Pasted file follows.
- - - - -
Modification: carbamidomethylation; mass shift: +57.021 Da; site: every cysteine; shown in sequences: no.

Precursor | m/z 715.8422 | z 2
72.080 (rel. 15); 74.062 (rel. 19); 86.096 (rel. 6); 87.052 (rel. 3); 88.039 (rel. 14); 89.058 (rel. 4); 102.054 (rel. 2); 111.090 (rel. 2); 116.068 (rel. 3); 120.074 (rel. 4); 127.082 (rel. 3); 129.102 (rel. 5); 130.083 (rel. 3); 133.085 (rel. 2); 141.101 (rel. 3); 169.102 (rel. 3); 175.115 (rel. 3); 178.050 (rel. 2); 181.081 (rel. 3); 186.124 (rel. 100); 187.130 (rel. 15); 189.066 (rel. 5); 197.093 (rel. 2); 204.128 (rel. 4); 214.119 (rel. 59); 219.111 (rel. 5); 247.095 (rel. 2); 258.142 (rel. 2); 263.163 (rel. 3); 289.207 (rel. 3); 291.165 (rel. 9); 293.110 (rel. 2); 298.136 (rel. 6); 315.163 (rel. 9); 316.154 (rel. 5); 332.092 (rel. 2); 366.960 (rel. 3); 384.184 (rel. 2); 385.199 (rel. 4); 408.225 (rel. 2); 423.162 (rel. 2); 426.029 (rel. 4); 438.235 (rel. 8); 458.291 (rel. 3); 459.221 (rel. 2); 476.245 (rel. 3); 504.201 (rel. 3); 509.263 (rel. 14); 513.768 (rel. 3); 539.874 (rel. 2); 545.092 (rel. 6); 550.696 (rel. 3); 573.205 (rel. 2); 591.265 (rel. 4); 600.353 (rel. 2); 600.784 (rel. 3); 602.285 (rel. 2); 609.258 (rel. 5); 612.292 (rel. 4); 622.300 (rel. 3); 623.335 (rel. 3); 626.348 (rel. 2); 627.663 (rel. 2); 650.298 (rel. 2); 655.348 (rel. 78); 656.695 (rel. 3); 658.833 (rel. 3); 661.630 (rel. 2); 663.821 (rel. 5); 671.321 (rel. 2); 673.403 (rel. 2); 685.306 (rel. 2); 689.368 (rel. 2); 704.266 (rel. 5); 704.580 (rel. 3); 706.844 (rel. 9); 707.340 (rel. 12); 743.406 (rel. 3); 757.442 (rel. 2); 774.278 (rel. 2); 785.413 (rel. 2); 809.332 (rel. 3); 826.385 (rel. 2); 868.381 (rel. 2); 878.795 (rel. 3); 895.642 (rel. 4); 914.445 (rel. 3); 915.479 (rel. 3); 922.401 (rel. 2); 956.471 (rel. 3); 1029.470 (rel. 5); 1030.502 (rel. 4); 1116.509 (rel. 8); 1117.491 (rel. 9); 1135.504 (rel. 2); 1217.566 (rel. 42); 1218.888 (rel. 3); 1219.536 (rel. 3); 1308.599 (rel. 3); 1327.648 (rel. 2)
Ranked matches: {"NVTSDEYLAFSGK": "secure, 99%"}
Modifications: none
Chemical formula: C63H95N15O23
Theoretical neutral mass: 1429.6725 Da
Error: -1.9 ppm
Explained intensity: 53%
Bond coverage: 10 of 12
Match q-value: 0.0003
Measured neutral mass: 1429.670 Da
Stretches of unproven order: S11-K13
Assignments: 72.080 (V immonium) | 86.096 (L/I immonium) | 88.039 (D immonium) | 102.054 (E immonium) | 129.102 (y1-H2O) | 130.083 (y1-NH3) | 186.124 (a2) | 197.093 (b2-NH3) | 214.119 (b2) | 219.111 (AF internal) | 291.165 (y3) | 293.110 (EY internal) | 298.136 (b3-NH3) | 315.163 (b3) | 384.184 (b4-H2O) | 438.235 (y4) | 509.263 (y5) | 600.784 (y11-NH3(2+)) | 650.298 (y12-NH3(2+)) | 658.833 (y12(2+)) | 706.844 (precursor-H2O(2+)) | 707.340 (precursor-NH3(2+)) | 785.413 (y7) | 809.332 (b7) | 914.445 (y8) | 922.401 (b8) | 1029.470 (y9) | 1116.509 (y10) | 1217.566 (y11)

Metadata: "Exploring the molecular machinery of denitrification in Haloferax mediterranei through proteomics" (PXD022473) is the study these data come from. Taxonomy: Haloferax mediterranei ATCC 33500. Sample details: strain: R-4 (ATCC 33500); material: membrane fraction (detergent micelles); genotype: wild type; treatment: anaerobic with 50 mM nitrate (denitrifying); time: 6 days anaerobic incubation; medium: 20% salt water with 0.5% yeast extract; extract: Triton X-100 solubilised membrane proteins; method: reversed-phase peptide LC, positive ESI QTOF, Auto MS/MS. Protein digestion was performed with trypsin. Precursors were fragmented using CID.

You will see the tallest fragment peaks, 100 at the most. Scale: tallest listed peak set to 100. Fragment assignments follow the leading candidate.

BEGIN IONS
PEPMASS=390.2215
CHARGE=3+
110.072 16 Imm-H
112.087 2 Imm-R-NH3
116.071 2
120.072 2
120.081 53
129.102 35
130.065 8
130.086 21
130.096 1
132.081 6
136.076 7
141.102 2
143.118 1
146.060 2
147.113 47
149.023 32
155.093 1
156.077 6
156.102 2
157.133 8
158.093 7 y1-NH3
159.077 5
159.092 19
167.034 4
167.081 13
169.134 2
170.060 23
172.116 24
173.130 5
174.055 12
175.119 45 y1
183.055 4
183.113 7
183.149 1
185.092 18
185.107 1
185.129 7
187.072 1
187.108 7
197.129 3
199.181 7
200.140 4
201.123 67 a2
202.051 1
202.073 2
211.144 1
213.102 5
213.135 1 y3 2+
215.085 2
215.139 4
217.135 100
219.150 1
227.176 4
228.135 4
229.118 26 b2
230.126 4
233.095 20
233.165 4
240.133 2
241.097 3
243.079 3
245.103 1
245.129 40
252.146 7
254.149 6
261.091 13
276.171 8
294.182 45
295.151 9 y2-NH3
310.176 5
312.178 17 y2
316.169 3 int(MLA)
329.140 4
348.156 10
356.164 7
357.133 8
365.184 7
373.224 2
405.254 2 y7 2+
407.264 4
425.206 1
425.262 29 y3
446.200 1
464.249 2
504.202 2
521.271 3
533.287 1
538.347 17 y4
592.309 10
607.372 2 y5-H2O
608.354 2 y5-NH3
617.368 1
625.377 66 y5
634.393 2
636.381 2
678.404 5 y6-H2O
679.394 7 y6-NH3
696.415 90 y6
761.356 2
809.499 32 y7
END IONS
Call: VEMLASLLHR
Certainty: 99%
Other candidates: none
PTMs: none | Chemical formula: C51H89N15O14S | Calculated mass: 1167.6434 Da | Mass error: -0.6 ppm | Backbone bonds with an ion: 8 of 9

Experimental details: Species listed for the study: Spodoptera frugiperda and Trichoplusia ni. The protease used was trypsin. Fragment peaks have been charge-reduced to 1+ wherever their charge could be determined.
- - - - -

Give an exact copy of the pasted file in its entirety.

Modification: carbamidomethylation; mass shift: +57.021 Da; site: every cysteine; shown in sequences: no.

Precursor | m/z 715.8422 | z 2
72.080 (rel. 15); 74.062 (rel. 19); 86.096 (rel. 6); 87.052 (rel. 3); 88.039 (rel. 14); 89.058 (rel. 4); 102.054 (rel. 2); 111.090 (rel. 2); 116.068 (rel. 3); 120.074 (rel. 4); 127.082 (rel. 3); 129.102 (rel. 5); 130.083 (rel. 3); 133.085 (rel. 2); 141.101 (rel. 3); 169.102 (rel. 3); 175.115 (rel. 3); 178.050 (rel. 2); 181.081 (rel. 3); 186.124 (rel. 100); 187.130 (rel. 15); 189.066 (rel. 5); 197.093 (rel. 2); 204.128 (rel. 4); 214.119 (rel. 59); 219.111 (rel. 5); 247.095 (rel. 2); 258.142 (rel. 2); 263.163 (rel. 3); 289.207 (rel. 3); 291.165 (rel. 9); 293.110 (rel. 2); 298.136 (rel. 6); 315.163 (rel. 9); 316.154 (rel. 5); 332.092 (rel. 2); 366.960 (rel. 3); 384.184 (rel. 2); 385.199 (rel. 4); 408.225 (rel. 2); 423.162 (rel. 2); 426.029 (rel. 4); 438.235 (rel. 8); 458.291 (rel. 3); 459.221 (rel. 2); 476.245 (rel. 3); 504.201 (rel. 3); 509.263 (rel. 14); 513.768 (rel. 3); 539.874 (rel. 2); 545.092 (rel. 6); 550.696 (rel. 3); 573.205 (rel. 2); 591.265 (rel. 4); 600.353 (rel. 2); 600.784 (rel. 3); 602.285 (rel. 2); 609.258 (rel. 5); 612.292 (rel. 4); 622.300 (rel. 3); 623.335 (rel. 3); 626.348 (rel. 2); 627.663 (rel. 2); 650.298 (rel. 2); 655.348 (rel. 78); 656.695 (rel. 3); 658.833 (rel. 3); 661.630 (rel. 2); 663.821 (rel. 5); 671.321 (rel. 2); 673.403 (rel. 2); 685.306 (rel. 2); 689.368 (rel. 2); 704.266 (rel. 5); 704.580 (rel. 3); 706.844 (rel. 9); 707.340 (rel. 12); 743.406 (rel. 3); 757.442 (rel. 2); 774.278 (rel. 2); 785.413 (rel. 2); 809.332 (rel. 3); 826.385 (rel. 2); 868.381 (rel. 2); 878.795 (rel. 3); 895.642 (rel. 4); 914.445 (rel. 3); 915.479 (rel. 3); 922.401 (rel. 2); 956.471 (rel. 3); 1029.470 (rel. 5); 1030.502 (rel. 4); 1116.509 (rel. 8); 1117.491 (rel. 9); 1135.504 (rel. 2); 1217.566 (rel. 42); 1218.888 (rel. 3); 1219.536 (rel. 3); 1308.599 (rel. 3); 1327.648 (rel. 2)
Ranked matches: {"NVTSDEYLAFSGK": "secure, 99%"}
Modifications: none
Chemical formula: C63H95N15O23
Theoretical neutral mass: 1429.6725 Da
Error: -1.9 ppm
Explained intensity: 53%
Bond coverage: 10 of 12
Match q-value: 0.0003
Measured neutral mass: 1429.670 Da
Stretches of unproven order: S11-K13
Assignments: 72.080 (V immonium) | 86.096 (L/I immonium) | 88.039 (D immonium) | 102.054 (E immonium) | 129.102 (y1-H2O) | 130.083 (y1-NH3) | 186.124 (a2) | 197.093 (b2-NH3) | 214.119 (b2) | 219.111 (AF internal) | 291.165 (y3) | 293.110 (EY internal) | 298.136 (b3-NH3) | 315.163 (b3) | 384.184 (b4-H2O) | 438.235 (y4) | 509.263 (y5) | 600.784 (y11-NH3(2+)) | 650.298 (y12-NH3(2+)) | 658.833 (y12(2+)) | 706.844 (precursor-H2O(2+)) | 707.340 (precursor-NH3(2+)) | 785.413 (y7) | 809.332 (b7) | 914.445 (y8) | 922.401 (b8) | 1029.470 (y9) | 1116.509 (y10) | 1217.566 (y11)

Metadata: "Exploring the molecular machinery of denitrification in Haloferax mediterranei through proteomics" (PXD022473) is the study these data come from. Taxonomy: Haloferax mediterranei ATCC 33500. Sample details: strain: R-4 (ATCC 33500); material: membrane fraction (detergent micelles); genotype: wild type; treatment: anaerobic with 50 mM nitrate (denitrifying); time: 6 days anaerobic incubation; medium: 20% salt water with 0.5% yeast extract; extract: Triton X-100 solubilised membrane proteins; method: reversed-phase peptide LC, positive ESI QTOF, Auto MS/MS. Protein digestion was performed with trypsin. Precursors were fragmented using CID.

You will see the tallest fragment peaks, 100 at the most. Scale: tallest listed peak set to 100. Fragment assignments follow the leading candidate.

BEGIN IONS
PEPMASS=390.2215
CHARGE=3+
110.072 16 Imm-H
112.087 2 Imm-R-NH3
116.071 2
120.072 2
120.081 53
129.102 35
130.065 8
130.086 21
130.096 1
132.081 6
136.076 7
141.102 2
143.118 1
146.060 2
147.113 47
149.023 32
155.093 1
156.077 6
156.102 2
157.133 8
158.093 7 y1-NH3
159.077 5
159.092 19
167.034 4
167.081 13
169.134 2
170.060 23
172.116 24
173.130 5
174.055 12
175.119 45 y1
183.055 4
183.113 7
183.149 1
185.092 18
185.107 1
185.129 7
187.072 1
187.108 7
197.129 3
199.181 7
200.140 4
201.123 67 a2
202.051 1
202.073 2
211.144 1
213.102 5
213.135 1 y3 2+
215.085 2
215.139 4
217.135 100
219.150 1
227.176 4
228.135 4
229.118 26 b2
230.126 4
233.095 20
233.165 4
240.133 2
241.097 3
243.079 3
245.103 1
245.129 40
252.146 7
254.149 6
261.091 13
276.171 8
294.182 45
295.151 9 y2-NH3
310.176 5
312.178 17 y2
316.169 3 int(MLA)
329.140 4
348.156 10
356.164 7
357.133 8
365.184 7
373.224 2
405.254 2 y7 2+
407.264 4
425.206 1
425.262 29 y3
446.200 1
464.249 2
504.202 2
521.271 3
533.287 1
538.347 17 y4
592.309 10
607.372 2 y5-H2O
608.354 2 y5-NH3
617.368 1
625.377 66 y5
634.393 2
636.381 2
678.404 5 y6-H2O
679.394 7 y6-NH3
696.415 90 y6
761.356 2
809.499 32 y7
END IONS
Call: VEMLASLLHR
Certainty: 99%
Other candidates: none
PTMs: none | Chemical formula: C51H89N15O14S | Calculated mass: 1167.6434 Da | Mass error: -0.6 ppm | Backbone bonds with an ion: 8 of 9

Experimental details: Species listed for the study: Spodoptera frugiperda and Trichoplusia ni. The protease used was trypsin. Fragment peaks have been charge-reduced to 1+ wherever their charge could be determined.